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I, Claudia

Talking with screen icon Claudia Cardinale about her latest projects

PARIS — Despite a sore throat and soggy weather, screen icon Claudia Cardinale is energized about her latest projects.

Her second autobiography, “Mes Etoiles,” which translates to “My Stars,” came out in Paris last week and she’s rehearsing her forthcoming Tennessee Williams play at the Theatre de la Madeleine several hours each day.

“The book wasn’t my idea,” she explains in her deep, smoky voice at the plush Hotel Costes here. “My editor talked me into it.”

Yet the actress has many stories to tell from her eventful career. The new book shares some intimate details about her loves and personal challenges, but it is largely about her encounters with film legends such as Luchino Visconti, Burt Lancaster, Marlon Brando, Brigitte Bardot, Alain Delon and Rita Hayworth, to name but a few.

“They were all great moments,” she recalls. “Unfortunately, most of the people I talk about in the book are dead.”

At 66, the actress is still the epitome of style and elegance. No wonder women have been influenced by her look since the Sixties.

“I was buying my miniskirts at Mary Quant in London then, and I went to Russia dressed in a very, very miniskirt. Women were wearing long skirts there and the next day, I noticed a lot of girls had cut off the hem of their dresses. It was really funny!” she recalls with a laugh.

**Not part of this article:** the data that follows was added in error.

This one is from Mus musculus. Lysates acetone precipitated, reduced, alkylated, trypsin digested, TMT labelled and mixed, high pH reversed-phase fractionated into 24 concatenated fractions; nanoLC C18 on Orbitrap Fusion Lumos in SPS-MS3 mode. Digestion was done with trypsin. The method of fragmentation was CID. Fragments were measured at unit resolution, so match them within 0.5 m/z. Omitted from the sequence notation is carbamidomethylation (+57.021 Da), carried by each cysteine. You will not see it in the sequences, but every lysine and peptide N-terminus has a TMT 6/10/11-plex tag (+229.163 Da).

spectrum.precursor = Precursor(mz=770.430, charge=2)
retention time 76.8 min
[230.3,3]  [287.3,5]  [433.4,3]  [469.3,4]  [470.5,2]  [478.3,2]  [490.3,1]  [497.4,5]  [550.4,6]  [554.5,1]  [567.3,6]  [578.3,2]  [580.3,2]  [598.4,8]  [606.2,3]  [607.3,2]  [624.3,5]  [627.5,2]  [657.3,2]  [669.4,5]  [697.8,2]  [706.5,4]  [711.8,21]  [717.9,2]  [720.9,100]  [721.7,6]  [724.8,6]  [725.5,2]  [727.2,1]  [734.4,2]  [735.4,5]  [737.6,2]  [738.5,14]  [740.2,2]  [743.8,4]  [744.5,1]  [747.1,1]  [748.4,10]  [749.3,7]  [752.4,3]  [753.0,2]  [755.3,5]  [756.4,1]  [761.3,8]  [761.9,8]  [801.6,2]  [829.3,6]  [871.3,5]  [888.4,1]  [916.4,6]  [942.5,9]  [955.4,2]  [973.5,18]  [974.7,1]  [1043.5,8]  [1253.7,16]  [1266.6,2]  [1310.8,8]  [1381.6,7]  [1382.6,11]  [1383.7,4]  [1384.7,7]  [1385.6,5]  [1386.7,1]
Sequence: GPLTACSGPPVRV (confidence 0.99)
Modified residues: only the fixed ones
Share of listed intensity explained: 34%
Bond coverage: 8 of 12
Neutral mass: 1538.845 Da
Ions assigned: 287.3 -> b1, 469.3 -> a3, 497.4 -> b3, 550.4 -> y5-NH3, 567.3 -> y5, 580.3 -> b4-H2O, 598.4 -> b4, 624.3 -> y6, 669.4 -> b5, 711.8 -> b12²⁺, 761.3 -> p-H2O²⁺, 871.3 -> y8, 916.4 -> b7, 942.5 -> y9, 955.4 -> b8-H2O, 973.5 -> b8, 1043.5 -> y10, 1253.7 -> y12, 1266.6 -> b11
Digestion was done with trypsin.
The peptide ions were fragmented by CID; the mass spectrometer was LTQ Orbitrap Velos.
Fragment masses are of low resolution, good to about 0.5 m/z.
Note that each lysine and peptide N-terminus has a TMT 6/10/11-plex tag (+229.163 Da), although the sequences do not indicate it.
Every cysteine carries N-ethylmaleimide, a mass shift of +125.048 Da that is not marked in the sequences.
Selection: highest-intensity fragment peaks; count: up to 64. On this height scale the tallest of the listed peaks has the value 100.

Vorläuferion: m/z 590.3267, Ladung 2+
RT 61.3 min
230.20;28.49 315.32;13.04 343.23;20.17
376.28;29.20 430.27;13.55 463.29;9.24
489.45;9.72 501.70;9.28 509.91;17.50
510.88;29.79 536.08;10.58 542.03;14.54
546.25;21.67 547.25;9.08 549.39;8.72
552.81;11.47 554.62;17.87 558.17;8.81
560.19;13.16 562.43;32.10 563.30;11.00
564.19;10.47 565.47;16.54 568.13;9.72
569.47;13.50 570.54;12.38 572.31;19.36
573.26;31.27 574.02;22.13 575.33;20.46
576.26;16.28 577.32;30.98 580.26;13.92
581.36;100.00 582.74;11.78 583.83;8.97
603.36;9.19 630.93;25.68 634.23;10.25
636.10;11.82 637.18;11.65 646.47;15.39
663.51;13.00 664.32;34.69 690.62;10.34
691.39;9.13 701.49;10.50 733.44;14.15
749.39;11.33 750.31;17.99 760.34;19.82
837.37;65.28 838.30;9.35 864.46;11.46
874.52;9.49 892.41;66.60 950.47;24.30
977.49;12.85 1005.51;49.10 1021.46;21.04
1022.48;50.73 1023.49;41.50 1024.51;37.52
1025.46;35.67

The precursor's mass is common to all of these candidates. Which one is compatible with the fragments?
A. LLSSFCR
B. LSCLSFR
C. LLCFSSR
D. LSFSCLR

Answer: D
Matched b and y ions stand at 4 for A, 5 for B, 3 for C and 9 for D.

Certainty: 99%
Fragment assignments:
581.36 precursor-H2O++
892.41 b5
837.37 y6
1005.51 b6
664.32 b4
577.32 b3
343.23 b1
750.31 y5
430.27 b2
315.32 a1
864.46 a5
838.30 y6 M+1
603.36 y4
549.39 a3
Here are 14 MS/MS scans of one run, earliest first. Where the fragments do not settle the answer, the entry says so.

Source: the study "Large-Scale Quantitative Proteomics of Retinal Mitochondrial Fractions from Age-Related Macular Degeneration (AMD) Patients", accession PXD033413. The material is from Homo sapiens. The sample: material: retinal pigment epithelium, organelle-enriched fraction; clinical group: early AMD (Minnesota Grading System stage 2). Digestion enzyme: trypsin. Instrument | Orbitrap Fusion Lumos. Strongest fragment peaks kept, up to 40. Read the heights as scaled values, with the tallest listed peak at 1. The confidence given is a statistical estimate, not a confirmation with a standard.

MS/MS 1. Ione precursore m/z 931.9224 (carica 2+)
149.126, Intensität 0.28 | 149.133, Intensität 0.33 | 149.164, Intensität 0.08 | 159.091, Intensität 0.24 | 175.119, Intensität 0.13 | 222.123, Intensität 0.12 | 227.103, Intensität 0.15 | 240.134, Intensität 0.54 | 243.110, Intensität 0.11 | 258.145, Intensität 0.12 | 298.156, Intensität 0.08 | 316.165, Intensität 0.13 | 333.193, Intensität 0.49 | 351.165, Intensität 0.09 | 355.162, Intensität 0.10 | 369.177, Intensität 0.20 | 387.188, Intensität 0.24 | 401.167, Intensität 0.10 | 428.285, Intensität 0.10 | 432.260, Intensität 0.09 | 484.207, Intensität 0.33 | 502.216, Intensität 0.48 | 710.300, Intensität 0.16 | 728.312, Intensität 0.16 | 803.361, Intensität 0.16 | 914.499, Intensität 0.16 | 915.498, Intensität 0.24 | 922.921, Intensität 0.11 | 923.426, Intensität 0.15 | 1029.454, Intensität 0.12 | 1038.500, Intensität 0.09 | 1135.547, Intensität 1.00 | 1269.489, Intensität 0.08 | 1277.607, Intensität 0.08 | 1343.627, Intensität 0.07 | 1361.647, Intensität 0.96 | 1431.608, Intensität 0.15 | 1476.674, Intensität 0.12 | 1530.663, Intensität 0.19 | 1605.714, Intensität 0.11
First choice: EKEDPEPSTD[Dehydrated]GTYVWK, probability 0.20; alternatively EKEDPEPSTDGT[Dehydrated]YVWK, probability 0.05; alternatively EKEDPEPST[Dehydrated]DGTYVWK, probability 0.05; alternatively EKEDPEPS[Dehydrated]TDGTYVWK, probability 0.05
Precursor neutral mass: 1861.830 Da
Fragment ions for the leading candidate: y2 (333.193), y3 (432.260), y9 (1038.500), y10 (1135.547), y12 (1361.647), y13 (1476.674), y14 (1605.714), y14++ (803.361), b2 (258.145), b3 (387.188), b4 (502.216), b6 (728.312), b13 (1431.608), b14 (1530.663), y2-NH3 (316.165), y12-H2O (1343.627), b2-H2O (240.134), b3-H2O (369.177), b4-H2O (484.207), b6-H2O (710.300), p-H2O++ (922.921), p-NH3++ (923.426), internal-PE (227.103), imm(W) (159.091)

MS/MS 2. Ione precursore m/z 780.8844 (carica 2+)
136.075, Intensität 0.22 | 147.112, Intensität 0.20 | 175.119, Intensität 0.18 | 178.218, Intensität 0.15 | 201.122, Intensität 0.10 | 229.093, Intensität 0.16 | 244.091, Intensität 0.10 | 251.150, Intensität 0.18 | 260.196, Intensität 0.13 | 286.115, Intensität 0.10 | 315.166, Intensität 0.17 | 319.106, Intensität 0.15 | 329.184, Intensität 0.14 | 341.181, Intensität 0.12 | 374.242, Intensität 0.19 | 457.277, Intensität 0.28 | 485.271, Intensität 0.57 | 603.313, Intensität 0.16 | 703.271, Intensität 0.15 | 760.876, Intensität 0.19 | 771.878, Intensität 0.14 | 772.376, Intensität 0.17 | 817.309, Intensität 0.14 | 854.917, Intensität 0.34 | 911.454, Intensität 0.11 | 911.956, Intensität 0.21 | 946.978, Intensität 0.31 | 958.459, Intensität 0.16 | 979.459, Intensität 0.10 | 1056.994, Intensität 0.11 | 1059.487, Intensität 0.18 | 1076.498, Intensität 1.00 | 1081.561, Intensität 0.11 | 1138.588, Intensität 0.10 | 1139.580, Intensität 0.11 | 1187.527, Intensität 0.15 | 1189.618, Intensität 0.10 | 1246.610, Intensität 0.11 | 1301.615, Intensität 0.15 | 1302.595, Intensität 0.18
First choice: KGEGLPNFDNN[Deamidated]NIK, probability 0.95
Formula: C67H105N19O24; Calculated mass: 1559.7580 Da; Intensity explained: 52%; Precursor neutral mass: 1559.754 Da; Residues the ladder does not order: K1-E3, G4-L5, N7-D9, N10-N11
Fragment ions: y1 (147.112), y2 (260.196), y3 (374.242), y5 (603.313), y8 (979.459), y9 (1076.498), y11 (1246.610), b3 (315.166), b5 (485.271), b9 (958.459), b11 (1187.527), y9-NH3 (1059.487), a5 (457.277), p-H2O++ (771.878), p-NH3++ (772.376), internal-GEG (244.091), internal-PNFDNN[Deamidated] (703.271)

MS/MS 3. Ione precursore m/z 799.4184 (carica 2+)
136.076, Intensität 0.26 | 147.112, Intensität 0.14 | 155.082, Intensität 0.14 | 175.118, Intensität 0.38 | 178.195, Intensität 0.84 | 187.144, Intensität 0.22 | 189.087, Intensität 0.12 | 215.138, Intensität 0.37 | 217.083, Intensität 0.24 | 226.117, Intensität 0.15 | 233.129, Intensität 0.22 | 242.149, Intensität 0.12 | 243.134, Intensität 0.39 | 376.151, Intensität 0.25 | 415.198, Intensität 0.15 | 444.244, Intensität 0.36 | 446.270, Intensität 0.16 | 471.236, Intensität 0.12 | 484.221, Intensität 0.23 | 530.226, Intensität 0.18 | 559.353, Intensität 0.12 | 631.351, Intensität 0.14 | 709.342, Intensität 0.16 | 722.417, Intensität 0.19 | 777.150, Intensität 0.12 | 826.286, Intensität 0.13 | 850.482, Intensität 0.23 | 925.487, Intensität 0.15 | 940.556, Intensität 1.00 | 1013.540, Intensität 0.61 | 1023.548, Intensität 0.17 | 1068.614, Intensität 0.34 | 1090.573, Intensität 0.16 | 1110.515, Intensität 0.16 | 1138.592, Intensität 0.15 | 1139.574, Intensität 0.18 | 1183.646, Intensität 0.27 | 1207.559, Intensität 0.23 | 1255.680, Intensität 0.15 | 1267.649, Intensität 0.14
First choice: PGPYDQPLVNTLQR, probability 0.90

Come Feb. 8 through July in Paris, she’ll portray Princess, the lead character in “Sweet Bird of Youth,” the 1959 Williams play. She concedes the text is hard, but she likes the challenge. “I was fascinated by the role and I find it really interesting to play a star whose success depends on her youth and beauty,” says Cardinale.

In the play, an aging actress flirts with drugs and alcohol and risks being forgotten, then makes a comeback with a successful movie. “I do not identify with the character,” she adds, anticipating the question.

Despite 45 years experience in show business, Cardinale is still anxious and tense before the premiere. But one aspect of the play makes her long for the opening: the chance to slip into the glamorous wardrobe her character wears. “There will be timeless Fifties dresses, long cocktail dresses with lots of jewelry,” she purrs.

For a rare moment, she’ll have to pry herself away from her Giorgio Armani wardrobe. An ambassador for the designer since the Eighties, Cardinale still relishes that role. Needless to say, never in the world would she miss his debut showing during couture week today in Paris.

“I think fashion is very important,” she explains. “I hate to see women wearing torn jeans, with an exposed belly button and undone hair.”

She elegantly exhales smoke from her slim cigarette, as if in a gesture of rebuke.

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